Between shocking new rape prosecution statistics, delays to a vital anti-domestic violence bill and the knighting of Geoffrey Boycott, it's been a bad week for vulnerable womenby Sian Norris / September 13, 2019 / Leave a comment
Going off the headlines this week, you’d assume that rape was practically legal in the UK. Of the approximately 58,000 rapes recorded by the in England and Wales every year, only 1,758 are charged by the Crown Prosecution Service.
From there, the numbers drop even further: only a third of referred cases resulted in charges being brought against an alleged rapist. This is a drop from 62 per cent of referred cases being charged back in 2013/4.
Dig a little deeper into the numbers, and the results become even more shocking. While charges are low for men accused of rape in all demographics, it’s even lower if the accused is young. Less than a third of men aged 18-24 who are prosecuted for rape are convicted. Sarah Green of EVAW claims this could be because “juries may be more inclined to make excuses for young adult male defendants because of ideas about what crosses the line and what a real rapist is.”
The impact on a victim’s future—the potential PTSD, the risks of sexually transmitted diseases and cervical cancer, the shame—don’t seem to prey on the jurors’ minds so much.
The appalling statistics show how the justice system is routinely letting down women. Men who choose to sexually assault and rape women can take comfort in the knowledge that they are likely to get away with it. They can take even more comfort in the fact that the CPS has been urged to “take a more risk-averse approach” to rape cases.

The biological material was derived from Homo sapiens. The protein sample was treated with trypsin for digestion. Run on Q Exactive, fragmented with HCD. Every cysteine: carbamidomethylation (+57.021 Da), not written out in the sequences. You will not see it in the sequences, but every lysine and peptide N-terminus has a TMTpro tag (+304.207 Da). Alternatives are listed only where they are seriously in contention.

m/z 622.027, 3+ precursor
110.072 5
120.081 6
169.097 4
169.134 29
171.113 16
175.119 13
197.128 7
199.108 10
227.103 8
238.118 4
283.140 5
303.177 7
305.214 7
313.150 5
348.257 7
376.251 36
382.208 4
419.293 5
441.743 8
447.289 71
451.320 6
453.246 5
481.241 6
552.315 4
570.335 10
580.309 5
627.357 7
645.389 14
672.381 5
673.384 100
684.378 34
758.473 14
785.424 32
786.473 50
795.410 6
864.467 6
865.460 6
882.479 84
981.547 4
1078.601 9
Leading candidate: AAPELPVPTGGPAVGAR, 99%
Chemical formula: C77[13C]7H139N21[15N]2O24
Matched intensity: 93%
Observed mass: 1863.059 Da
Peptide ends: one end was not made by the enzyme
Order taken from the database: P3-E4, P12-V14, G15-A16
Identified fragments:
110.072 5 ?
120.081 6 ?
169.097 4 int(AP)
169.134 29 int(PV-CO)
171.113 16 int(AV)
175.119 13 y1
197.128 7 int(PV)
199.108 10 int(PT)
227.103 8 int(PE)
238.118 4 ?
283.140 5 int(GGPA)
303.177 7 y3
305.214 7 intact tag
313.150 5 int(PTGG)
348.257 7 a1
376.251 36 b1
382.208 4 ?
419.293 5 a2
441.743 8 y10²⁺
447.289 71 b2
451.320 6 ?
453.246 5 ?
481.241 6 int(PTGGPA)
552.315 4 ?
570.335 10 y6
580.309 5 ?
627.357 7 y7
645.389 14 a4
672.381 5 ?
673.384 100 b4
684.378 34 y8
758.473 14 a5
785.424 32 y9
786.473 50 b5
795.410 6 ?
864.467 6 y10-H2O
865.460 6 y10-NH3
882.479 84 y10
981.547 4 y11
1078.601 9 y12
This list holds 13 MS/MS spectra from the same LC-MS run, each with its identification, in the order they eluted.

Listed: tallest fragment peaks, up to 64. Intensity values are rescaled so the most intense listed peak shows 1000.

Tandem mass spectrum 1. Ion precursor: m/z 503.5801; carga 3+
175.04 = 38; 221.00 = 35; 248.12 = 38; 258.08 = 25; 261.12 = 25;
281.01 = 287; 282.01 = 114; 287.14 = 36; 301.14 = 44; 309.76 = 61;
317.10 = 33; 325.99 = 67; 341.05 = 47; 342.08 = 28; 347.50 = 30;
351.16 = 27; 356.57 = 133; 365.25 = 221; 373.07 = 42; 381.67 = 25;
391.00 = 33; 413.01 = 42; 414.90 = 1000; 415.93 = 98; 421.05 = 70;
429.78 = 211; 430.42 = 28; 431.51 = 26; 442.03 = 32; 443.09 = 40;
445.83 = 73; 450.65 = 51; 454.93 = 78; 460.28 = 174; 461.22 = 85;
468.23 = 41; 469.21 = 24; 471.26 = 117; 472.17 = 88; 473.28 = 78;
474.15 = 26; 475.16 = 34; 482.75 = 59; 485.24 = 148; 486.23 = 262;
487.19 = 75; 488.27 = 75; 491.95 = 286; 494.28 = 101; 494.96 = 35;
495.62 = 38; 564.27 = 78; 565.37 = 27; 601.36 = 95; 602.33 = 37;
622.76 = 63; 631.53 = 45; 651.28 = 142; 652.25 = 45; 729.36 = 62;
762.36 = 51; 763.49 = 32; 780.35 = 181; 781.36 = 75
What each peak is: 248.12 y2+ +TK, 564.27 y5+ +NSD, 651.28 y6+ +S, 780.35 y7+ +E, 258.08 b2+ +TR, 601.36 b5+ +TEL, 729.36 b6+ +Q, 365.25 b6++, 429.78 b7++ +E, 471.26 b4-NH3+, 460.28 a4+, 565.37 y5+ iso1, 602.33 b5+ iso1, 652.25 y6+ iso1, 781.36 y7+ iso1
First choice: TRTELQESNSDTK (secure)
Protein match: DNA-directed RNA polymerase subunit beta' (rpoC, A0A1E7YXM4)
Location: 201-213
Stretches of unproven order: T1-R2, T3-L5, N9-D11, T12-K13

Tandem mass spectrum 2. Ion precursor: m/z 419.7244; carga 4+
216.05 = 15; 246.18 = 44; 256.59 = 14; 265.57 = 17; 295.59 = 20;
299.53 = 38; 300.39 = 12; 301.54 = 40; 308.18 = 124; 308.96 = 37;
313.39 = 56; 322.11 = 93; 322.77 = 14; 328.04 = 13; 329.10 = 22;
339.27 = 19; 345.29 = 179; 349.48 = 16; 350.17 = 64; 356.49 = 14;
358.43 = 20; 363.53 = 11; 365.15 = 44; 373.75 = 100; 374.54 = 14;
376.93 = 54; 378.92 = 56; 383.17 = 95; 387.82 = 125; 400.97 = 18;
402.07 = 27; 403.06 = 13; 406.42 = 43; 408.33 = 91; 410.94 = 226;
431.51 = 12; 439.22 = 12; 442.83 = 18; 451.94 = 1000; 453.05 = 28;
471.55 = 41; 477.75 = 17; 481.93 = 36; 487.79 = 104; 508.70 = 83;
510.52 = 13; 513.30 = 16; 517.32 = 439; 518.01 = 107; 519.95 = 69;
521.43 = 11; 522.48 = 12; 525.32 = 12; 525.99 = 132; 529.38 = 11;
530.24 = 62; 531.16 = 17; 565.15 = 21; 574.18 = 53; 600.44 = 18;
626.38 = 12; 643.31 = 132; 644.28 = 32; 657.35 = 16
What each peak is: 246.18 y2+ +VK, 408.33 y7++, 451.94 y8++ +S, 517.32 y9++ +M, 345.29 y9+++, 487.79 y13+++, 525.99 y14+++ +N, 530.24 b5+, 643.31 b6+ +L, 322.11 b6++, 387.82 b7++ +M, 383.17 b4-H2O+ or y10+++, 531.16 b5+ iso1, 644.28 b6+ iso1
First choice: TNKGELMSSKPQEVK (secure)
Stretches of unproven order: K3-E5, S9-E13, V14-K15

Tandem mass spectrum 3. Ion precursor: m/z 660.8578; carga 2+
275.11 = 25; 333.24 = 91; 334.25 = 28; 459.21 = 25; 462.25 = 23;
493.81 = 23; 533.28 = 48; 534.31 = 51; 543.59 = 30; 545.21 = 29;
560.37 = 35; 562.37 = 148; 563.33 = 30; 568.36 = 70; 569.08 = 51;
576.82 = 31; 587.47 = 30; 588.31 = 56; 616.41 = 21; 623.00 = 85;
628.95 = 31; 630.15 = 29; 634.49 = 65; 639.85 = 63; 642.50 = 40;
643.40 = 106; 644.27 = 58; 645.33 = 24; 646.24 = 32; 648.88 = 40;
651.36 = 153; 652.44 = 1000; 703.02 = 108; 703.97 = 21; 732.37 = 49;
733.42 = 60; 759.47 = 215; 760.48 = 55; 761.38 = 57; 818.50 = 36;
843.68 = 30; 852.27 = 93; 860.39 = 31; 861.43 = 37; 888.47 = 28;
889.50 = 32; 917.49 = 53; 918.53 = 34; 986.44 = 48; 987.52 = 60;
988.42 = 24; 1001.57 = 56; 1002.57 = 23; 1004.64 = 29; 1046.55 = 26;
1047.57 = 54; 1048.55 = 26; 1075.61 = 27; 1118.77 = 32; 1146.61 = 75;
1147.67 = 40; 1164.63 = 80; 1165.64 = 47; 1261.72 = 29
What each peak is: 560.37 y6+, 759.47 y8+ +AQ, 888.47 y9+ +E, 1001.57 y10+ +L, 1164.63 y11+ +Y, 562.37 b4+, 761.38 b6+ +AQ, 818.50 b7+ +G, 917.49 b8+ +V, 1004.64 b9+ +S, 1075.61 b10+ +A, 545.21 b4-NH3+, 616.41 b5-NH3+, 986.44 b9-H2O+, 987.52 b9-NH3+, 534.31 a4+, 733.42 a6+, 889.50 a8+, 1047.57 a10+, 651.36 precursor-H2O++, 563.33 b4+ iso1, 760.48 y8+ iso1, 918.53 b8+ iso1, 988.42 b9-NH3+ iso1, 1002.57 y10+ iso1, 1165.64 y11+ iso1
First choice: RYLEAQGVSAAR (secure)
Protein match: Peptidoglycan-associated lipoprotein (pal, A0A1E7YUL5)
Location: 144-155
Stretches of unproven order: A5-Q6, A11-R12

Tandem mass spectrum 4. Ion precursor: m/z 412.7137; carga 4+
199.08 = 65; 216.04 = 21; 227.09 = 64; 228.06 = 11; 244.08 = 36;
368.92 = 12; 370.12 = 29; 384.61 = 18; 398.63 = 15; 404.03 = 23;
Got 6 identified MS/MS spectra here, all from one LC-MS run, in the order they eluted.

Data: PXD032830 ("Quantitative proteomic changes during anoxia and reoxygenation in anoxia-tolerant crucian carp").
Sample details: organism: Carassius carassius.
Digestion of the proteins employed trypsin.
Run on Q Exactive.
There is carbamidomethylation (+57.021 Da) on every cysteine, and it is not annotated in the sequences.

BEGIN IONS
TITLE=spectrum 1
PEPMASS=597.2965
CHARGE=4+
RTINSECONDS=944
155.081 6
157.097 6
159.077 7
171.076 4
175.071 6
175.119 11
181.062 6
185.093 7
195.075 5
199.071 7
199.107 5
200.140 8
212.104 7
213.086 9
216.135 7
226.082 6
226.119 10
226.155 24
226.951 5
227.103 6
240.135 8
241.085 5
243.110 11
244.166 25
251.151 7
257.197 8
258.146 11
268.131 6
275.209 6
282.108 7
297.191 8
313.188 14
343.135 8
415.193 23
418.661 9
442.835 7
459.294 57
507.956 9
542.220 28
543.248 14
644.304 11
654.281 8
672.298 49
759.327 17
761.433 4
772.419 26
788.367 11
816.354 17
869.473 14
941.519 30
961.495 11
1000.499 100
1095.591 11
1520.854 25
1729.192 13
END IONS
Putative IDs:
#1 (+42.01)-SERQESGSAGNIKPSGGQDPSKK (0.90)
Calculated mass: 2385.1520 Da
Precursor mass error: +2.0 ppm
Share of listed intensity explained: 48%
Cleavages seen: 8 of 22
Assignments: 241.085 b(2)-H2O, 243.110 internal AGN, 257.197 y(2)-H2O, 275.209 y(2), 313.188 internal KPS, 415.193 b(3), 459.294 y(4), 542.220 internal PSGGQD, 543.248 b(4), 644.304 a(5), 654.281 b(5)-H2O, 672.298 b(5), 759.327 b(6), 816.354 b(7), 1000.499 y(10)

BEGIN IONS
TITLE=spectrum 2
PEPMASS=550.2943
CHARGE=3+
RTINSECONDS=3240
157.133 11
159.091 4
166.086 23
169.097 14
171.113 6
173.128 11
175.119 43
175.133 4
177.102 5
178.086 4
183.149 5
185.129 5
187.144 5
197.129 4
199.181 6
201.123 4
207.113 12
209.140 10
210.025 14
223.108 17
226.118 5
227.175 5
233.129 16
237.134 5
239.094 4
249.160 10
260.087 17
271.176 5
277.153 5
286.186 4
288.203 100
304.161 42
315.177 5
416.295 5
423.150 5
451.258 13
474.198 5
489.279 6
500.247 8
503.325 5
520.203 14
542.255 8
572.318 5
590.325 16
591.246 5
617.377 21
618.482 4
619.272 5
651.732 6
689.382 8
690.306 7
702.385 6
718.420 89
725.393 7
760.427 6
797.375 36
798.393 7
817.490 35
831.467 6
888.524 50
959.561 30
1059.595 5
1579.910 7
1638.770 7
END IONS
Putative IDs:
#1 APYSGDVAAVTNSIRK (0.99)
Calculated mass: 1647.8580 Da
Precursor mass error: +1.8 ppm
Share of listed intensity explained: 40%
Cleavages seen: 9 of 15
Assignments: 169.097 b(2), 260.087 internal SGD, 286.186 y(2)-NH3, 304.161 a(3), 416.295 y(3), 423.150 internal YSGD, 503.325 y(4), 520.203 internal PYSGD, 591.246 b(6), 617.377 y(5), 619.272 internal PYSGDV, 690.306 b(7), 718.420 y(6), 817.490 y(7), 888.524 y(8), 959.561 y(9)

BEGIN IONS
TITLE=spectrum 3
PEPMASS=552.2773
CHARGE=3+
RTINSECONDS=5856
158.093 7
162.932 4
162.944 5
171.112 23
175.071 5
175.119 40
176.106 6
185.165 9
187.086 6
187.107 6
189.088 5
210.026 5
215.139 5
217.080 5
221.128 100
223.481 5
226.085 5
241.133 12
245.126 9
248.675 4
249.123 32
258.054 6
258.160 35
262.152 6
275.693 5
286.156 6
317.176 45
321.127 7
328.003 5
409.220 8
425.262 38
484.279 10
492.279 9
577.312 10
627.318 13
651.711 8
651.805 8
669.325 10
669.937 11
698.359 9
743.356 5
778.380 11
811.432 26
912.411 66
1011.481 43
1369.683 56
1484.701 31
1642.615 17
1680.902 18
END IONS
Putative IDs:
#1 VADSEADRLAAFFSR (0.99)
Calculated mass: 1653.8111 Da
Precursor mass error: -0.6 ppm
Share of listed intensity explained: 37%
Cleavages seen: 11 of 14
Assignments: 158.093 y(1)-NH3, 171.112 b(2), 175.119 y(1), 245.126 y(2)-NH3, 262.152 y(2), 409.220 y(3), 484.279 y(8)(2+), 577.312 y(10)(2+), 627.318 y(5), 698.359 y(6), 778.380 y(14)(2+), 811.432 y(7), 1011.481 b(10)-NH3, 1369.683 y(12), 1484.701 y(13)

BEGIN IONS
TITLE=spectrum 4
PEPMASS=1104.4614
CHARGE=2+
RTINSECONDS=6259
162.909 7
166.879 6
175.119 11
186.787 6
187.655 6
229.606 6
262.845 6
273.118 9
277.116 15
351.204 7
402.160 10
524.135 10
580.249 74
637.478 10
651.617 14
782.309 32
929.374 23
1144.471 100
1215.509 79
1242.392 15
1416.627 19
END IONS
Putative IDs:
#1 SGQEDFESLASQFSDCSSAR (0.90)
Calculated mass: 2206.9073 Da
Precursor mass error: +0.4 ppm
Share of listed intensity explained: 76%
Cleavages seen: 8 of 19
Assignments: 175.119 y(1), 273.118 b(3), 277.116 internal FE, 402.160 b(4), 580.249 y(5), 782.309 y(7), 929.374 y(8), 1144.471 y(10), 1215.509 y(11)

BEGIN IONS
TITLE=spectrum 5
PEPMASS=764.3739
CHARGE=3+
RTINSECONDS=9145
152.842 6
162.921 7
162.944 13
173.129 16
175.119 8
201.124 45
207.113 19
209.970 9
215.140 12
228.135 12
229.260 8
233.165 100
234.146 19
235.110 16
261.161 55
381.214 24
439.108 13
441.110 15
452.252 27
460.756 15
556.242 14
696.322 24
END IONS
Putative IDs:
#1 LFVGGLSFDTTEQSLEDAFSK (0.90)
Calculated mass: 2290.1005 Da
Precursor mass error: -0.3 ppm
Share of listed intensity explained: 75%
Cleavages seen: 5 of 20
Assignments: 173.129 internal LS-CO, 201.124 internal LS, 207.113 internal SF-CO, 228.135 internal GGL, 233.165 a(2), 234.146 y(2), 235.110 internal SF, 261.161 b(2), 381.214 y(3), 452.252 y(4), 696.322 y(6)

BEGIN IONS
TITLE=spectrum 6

Women reading these numbers, meanwhile, and remembering cases where victims are asked about their sexual history, choice of underwear, and drinking habits, will quietly choose to stop reporting. And who could blame them?
It’s not just the crime statistics teaching men that they can get away with gender-based violence. Government has been busy sending that message all week, too.
Thanks to the prorogation of Parliament, Theresa May’s flagship Domestic Violence and Abuse Bill has been dropped. Labour’s Jess Phillips responded that “yet again, domestic abuse victims are the collateral damage of party politicking.”
Published in January 2019, the Bill sought to finally define domestic abuse in law. It extended the criminalising of coercive control to Northern Ireland, set up a Domestic Abuse…